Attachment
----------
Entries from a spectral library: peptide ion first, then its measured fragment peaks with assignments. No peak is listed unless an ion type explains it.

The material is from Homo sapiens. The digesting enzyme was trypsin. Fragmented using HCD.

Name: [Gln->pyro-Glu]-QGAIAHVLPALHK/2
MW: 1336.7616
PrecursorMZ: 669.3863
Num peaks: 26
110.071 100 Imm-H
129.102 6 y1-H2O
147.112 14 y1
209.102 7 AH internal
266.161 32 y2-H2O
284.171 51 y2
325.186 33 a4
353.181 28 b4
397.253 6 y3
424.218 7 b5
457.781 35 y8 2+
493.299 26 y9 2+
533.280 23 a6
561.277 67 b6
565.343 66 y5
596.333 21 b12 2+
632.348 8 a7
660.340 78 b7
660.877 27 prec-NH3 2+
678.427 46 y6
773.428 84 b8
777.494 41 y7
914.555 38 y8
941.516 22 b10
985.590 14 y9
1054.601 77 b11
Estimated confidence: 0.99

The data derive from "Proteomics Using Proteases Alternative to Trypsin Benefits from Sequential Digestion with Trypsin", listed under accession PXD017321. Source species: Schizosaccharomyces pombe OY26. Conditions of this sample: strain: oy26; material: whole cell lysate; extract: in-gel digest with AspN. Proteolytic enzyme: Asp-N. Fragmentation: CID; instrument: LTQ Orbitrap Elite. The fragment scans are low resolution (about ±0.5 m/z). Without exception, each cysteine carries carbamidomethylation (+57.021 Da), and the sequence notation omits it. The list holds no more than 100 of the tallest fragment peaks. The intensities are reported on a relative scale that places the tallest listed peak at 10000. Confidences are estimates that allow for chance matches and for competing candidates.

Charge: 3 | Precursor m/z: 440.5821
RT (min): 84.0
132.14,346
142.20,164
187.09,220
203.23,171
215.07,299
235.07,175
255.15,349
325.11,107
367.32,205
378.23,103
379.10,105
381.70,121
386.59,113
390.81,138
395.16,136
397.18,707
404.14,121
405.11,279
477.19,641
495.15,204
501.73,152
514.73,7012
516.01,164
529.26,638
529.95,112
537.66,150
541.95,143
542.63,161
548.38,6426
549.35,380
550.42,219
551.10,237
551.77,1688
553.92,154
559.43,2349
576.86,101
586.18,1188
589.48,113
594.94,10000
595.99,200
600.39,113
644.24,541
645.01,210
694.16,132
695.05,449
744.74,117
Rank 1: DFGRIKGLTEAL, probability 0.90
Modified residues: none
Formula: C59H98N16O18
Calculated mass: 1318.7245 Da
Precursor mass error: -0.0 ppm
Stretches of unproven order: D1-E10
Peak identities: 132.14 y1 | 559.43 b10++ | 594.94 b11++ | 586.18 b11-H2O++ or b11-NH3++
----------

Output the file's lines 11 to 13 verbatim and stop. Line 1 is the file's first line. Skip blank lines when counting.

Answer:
266.161 32 y2-H2O
284.171 51 y2
325.186 33 a4